Alabama is generally a racist state

In 2000, 41% of Alabama voters said they wanted to keep federally nullified language in their constitution saying blacks and whites could not marry. In 2004, a narrow majority defeated an amendment that would have 1) eliminated references to Jim Crow laws and poll taxes, and 2) declared that there is a constitutional right to education. Now the Alabama legislature is attempting to once again remove that racist language:

The proposed amendment would eliminate language that calls for separate schools for black and white students and poll taxes, the latter generally viewed as instituted to keep black residents from voting.

“Even though federal laws nullify these old wordings, it remains a black eye on the state,” said Cam Ward, another Republican senator.

Some lawmakers have tried for years to rewrite the entire state constitution, which they criticize as outdated and cumbersome.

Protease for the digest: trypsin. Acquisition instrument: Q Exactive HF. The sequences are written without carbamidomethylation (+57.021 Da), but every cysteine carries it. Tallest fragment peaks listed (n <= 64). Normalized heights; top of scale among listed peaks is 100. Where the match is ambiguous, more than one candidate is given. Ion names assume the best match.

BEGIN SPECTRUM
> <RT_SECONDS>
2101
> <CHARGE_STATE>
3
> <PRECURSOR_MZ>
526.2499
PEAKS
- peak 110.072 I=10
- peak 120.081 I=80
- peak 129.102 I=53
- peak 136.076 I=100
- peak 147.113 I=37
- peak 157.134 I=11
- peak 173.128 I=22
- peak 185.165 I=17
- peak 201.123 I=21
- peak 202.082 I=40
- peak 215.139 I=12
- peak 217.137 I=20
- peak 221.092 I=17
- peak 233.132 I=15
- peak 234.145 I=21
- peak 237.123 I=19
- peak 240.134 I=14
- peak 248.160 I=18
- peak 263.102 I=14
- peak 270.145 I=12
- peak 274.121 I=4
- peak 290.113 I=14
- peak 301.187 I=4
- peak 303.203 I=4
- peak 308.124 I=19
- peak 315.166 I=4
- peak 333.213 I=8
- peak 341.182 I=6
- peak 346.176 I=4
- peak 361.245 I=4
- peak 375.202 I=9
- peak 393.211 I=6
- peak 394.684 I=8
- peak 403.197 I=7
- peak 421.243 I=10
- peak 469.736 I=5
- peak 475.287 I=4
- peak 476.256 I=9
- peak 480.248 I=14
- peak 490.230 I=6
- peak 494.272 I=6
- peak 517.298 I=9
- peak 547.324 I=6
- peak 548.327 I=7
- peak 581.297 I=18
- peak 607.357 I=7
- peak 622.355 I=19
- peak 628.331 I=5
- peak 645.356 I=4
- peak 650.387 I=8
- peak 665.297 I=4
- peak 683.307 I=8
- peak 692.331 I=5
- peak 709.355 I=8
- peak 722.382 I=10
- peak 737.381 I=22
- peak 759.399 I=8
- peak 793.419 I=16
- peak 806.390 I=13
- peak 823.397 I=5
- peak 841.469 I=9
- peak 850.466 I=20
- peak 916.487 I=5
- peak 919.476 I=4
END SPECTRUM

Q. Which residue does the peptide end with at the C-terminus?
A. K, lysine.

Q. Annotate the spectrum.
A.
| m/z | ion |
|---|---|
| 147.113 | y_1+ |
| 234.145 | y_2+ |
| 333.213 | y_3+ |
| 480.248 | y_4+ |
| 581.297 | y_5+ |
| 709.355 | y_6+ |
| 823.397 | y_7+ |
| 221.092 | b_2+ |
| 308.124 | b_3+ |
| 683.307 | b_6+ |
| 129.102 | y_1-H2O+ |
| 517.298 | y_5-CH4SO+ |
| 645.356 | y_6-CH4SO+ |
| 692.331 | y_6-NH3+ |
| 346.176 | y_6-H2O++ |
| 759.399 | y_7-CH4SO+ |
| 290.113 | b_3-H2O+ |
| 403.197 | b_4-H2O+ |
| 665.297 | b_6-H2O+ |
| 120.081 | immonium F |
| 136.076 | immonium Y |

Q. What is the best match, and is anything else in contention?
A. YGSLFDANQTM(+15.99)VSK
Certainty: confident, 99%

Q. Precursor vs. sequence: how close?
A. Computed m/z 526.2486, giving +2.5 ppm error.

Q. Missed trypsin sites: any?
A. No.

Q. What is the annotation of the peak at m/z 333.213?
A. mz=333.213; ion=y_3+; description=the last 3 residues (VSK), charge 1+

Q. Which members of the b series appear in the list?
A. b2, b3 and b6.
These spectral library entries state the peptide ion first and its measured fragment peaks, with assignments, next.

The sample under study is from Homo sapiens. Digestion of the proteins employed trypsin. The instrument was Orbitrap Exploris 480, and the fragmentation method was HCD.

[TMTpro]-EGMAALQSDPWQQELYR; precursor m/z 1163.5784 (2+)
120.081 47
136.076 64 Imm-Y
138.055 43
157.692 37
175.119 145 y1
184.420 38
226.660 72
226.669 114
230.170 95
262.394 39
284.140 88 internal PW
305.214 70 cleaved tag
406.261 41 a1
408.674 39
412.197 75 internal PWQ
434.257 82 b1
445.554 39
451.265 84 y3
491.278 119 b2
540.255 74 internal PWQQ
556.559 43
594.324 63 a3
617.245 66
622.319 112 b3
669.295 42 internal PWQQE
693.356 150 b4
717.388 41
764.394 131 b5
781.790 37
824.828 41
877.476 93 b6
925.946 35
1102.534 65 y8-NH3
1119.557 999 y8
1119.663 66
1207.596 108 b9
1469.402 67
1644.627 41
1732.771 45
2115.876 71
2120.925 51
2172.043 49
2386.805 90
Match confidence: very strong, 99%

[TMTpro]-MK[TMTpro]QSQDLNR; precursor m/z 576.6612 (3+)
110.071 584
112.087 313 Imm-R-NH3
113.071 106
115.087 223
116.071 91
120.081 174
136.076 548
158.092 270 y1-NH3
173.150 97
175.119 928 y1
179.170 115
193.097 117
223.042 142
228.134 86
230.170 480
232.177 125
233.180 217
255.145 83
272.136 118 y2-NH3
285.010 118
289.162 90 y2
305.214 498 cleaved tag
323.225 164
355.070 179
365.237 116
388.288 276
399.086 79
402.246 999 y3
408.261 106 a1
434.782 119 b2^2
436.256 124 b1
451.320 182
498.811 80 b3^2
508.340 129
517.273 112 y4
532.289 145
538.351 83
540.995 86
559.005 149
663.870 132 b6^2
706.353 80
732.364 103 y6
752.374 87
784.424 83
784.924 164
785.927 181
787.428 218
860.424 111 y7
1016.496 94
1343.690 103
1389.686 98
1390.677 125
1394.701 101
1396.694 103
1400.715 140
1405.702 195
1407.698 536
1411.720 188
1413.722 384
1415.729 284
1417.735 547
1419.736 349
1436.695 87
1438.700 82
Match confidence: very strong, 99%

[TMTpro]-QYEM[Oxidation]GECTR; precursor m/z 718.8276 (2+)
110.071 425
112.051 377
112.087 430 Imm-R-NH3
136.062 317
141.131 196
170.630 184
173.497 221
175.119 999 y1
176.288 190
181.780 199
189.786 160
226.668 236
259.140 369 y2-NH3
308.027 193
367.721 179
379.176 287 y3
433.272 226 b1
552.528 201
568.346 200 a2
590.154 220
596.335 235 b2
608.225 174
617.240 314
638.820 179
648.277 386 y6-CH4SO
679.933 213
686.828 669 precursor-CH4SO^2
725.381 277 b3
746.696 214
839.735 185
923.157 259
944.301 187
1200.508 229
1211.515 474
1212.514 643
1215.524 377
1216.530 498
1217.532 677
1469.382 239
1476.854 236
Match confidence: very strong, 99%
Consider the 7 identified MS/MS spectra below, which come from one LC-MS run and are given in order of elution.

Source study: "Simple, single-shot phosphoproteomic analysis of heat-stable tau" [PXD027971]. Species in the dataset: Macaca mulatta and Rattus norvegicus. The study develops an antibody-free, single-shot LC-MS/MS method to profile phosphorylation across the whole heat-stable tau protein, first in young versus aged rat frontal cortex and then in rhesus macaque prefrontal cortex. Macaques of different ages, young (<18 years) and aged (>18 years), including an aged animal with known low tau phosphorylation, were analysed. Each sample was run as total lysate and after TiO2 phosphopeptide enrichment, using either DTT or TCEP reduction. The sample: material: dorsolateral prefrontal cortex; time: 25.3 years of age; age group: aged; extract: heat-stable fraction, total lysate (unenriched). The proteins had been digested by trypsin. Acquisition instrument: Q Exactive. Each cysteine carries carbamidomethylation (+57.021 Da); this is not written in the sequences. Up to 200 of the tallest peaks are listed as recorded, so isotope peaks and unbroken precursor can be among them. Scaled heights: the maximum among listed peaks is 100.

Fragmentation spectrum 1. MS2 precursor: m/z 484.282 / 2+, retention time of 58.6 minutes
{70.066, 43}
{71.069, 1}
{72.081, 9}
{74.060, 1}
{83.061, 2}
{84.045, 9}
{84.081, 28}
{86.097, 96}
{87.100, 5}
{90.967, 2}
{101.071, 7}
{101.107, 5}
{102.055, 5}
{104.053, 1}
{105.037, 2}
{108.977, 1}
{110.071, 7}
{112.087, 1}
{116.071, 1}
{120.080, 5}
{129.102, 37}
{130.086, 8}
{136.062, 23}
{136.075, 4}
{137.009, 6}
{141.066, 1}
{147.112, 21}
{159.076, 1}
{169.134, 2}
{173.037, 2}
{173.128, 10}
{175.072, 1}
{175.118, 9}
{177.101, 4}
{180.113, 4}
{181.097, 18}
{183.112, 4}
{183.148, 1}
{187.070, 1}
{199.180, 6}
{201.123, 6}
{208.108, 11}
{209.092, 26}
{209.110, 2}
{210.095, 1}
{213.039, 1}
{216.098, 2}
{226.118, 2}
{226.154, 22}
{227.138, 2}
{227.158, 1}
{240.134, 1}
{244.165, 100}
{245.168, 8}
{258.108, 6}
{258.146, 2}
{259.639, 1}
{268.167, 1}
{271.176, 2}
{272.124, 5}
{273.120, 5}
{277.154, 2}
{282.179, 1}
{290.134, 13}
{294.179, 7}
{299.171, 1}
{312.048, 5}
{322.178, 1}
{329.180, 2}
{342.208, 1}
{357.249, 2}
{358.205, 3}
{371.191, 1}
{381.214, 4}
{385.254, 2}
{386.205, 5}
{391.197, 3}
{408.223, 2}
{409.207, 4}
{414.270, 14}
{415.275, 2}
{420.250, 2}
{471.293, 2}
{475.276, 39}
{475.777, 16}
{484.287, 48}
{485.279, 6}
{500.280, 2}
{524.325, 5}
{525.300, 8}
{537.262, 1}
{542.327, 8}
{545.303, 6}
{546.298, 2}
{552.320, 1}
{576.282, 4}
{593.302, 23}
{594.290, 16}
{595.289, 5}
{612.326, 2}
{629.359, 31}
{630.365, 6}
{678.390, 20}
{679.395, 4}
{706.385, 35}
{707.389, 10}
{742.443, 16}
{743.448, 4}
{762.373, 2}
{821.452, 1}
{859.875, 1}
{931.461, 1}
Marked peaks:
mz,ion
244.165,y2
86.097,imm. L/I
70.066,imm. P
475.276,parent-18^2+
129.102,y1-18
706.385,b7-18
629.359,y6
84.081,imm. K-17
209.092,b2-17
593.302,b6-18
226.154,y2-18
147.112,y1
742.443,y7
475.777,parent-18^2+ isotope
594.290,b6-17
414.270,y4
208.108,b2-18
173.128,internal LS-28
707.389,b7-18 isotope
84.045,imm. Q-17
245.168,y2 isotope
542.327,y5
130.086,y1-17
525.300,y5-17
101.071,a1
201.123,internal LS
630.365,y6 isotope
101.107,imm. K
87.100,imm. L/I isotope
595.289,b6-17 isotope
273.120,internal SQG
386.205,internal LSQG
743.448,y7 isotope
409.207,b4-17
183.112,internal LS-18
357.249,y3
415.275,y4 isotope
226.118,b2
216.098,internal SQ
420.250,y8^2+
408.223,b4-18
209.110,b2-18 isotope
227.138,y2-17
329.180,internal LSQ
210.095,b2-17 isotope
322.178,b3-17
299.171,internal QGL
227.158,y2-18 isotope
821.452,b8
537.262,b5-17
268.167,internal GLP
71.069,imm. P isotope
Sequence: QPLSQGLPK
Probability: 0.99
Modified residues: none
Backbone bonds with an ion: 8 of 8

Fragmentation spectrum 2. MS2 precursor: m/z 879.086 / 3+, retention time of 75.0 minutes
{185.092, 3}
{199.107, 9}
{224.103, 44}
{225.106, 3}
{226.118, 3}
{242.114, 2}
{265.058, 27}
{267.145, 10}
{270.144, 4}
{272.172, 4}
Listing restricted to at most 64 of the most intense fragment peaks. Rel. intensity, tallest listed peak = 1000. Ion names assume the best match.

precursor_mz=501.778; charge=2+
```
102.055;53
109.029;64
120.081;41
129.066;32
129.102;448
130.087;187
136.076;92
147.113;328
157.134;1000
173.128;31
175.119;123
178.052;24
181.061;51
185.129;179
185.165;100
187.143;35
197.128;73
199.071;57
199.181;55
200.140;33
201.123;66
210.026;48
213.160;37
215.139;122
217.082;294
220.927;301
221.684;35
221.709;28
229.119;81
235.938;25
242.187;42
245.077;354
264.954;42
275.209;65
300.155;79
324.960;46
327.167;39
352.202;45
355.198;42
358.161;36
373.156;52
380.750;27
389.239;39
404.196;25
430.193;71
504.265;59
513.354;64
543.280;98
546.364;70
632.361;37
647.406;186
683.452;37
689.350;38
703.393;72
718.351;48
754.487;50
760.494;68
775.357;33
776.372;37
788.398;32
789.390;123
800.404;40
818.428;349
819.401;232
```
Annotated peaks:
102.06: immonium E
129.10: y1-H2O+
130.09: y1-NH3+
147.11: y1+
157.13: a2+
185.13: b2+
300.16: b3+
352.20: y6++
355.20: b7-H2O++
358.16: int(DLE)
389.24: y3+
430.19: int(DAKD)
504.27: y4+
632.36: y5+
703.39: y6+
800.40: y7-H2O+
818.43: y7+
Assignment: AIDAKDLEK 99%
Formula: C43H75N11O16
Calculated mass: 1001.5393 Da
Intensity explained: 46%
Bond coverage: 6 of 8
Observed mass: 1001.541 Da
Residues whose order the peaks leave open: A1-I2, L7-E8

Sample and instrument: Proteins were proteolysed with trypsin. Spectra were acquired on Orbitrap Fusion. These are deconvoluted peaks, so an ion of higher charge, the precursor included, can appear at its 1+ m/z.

This is will be an interesting test. In 2000 there was the excuse of taxation issues that came along with declaring public education a right. It isn’t surprising that the deep south has questionable commitments to education, but that won’t be a factor when this issue likely appears on ballots in 2012. Alabama voters are going to have to give a plain up or down vote without making excuses for their deeply embedded racism.

While I suspect a number of voters there did legitimately glom onto the public education issue in 2000, I more strongly suspect that a majority of those voters really just don’t like black people. My guess is that we see another round of absurdly, blatantly, baldly racist people filling up the ballot boxes just like in 2000 – especially if the Tea Party manages to churn up a big turn-out.

One Response

  1. It is not limited to Alabama.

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